Hospitality operators call for more control over TripAdvisor reviews


Hospitality operators call for more control over TripAdvisor reviews

Hospitality operators call for more control over TripAdvisor reviews

Discussions on how to reduce the number of fraudulent and defamatory reviews appearing on TripAdvisor sparked up again this week, when Michelin-starred restaurateur David Moore described TripAdvisor as a 'monster spiralling out of control' to the Daily Mail, and argued that the website has become 'a powerful weapon, with no real structure in place to police it.'

Moore urged the site to initiate a system that would support business owners who are adversely affected by users posting fake and damaging reviews, suggesting that all reviewers should be required to upload a receipt with their comment, to prove that they dined at the restaurant in question.

It's an increasingly popular idea; last year the #noreceiptnoreview campaign gathered support from several well-known names in the hospitality industry, including Observer restaurant critic Jay Rayner, food writer Andy Hayler, and anonymous food inspector TomEats.

Similarly, Anton Piotrowski, chef-patron of a Michelin-starred pub, suggested making reviewers sign in via a social media account, so people can be identified and held accountable for their words. He commented on his own experiences of competitors posting slanderous reviews about his business on TripAdvisor.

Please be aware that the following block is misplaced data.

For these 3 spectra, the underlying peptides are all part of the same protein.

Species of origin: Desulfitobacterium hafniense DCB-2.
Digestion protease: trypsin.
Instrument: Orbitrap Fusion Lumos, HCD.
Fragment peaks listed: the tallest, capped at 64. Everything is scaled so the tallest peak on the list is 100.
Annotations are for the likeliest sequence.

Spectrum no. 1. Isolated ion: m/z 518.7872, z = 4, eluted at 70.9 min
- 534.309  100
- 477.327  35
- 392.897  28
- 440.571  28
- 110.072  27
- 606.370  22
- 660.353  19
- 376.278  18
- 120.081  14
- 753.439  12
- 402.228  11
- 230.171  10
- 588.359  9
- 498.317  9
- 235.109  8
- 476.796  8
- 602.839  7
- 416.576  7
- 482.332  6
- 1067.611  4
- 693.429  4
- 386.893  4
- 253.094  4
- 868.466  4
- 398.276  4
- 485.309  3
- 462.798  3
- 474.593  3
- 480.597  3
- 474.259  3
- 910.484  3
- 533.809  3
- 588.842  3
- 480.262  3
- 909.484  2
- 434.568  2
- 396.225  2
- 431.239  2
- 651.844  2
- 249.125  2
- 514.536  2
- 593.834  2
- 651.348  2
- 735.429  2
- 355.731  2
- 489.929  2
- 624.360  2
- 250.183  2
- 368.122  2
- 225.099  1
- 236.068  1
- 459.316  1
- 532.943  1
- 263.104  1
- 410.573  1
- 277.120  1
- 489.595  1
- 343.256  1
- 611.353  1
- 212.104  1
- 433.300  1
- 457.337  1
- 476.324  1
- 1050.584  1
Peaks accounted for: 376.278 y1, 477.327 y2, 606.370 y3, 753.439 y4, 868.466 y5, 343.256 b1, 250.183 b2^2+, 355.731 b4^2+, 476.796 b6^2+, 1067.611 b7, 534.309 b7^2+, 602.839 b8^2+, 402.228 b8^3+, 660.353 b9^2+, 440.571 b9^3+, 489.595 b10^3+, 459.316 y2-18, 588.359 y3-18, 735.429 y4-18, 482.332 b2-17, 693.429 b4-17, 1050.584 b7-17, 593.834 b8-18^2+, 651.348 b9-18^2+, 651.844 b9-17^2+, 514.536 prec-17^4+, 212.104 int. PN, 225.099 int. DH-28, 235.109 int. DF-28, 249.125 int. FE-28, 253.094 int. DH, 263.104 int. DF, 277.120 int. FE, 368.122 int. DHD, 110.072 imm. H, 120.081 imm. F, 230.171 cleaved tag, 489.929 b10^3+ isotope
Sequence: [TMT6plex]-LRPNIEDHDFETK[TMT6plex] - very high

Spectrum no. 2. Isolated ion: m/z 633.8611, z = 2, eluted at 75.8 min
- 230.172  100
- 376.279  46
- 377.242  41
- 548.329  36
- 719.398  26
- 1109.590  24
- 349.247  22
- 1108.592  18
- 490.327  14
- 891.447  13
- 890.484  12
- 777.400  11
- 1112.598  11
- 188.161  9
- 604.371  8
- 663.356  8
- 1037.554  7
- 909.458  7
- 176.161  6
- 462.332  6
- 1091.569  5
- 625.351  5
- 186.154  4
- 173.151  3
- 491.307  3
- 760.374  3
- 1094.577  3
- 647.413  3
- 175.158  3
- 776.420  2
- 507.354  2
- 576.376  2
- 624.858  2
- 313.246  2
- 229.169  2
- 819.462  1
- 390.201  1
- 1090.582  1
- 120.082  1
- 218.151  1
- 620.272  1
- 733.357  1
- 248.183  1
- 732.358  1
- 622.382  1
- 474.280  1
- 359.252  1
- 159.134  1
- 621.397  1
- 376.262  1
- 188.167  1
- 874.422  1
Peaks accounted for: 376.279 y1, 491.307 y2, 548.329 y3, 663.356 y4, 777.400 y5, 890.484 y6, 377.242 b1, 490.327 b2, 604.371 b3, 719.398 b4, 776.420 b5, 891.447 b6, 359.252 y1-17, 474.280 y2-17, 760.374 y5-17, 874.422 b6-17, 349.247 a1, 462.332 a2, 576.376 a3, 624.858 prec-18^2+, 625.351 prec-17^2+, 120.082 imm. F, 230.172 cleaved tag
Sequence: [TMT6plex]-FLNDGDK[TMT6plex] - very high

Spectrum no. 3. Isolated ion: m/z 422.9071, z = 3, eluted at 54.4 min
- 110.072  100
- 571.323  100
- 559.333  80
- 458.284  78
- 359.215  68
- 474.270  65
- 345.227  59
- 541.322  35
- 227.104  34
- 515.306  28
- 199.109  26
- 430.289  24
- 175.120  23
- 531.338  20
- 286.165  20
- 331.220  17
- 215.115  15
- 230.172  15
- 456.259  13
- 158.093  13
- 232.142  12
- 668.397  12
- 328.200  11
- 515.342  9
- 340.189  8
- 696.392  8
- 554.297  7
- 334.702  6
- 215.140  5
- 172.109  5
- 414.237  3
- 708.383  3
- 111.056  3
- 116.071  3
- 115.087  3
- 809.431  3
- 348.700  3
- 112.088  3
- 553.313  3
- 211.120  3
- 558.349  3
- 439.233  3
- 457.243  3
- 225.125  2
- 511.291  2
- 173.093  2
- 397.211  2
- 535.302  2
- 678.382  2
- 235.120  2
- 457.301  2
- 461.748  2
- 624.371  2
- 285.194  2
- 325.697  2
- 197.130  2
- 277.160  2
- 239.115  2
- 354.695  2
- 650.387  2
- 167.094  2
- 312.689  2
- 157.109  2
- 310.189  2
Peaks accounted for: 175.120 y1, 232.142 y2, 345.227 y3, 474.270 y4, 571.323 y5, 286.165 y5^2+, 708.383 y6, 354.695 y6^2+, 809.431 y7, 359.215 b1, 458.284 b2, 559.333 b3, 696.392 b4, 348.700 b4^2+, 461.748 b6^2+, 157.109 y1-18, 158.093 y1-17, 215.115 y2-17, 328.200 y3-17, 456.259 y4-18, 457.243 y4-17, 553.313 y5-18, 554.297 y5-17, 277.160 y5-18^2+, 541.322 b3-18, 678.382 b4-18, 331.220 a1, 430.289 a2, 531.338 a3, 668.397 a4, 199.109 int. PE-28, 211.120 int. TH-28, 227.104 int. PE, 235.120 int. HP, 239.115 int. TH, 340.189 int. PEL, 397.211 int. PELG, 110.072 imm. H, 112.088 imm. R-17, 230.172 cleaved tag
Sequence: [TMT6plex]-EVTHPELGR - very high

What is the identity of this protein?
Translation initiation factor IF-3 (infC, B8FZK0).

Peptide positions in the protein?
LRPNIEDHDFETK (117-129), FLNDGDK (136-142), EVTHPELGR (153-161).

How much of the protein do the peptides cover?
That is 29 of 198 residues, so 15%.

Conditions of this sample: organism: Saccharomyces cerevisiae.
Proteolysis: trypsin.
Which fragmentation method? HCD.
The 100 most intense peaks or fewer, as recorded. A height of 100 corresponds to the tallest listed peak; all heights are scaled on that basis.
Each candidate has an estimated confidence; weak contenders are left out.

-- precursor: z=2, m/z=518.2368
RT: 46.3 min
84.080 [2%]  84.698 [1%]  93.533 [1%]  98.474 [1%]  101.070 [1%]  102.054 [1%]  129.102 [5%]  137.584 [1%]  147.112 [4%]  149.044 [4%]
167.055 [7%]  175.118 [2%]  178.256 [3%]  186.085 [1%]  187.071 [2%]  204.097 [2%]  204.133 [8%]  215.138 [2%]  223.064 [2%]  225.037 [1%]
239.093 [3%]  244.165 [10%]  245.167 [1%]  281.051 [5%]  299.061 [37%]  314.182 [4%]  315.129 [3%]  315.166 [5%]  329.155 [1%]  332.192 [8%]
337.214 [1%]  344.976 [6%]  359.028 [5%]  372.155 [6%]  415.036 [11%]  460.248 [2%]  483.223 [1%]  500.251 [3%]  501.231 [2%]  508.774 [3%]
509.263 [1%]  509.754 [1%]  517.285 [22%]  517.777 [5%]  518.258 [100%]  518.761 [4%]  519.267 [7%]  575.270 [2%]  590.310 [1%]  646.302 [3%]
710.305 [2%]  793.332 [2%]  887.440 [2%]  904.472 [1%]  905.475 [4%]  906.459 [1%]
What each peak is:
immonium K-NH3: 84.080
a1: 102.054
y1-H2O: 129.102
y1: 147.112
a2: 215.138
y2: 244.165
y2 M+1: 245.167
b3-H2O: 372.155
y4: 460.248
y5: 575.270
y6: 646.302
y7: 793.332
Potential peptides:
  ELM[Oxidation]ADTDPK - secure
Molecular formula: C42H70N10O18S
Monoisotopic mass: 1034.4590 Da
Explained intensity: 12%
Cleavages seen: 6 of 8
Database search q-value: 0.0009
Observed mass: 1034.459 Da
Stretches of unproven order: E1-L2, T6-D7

TripAdvisor has rejected the call for proof of purchase with reviews. Their spokesperson, Hayley Coleman, reasoned that 'if four friends go out to dinner there will be four different opinions but under a verified model only the one person with the receipt would be able to leave a review.' TripAdvisor believes, she said, 'that every experience counts, not just the experience of the person who paid the bill... if we required people to submit a receipt, then a lot of people who have had a genuine customer interaction wouldn't have a voice, and that goes against what we stand for.'

TripAdvisor has also argued that the most common fraudulent reviews are from 'property boosting', when hospitality operators leave themselves good reviews, not from fake guests leaving critical ones. It was also pointed out that it's restaurant owners who have the benefit of 'the last word with the management response tool, which allows them to respond to each review on site'.

Whether you support receipts with reviews or not, there are undeniable problems with TripAdvisor's current model. Fake reviews, both positive and negative, are at the detriment to both businesses and their guests. Restaurants gain undeserved bad reputations and lose visitors, and guests are unable to trust the information and rankings they are given. In the interests of protecting both groups, hospitality operators and TripAdvisor will need to work together to establish a stronger system of fraud prevention.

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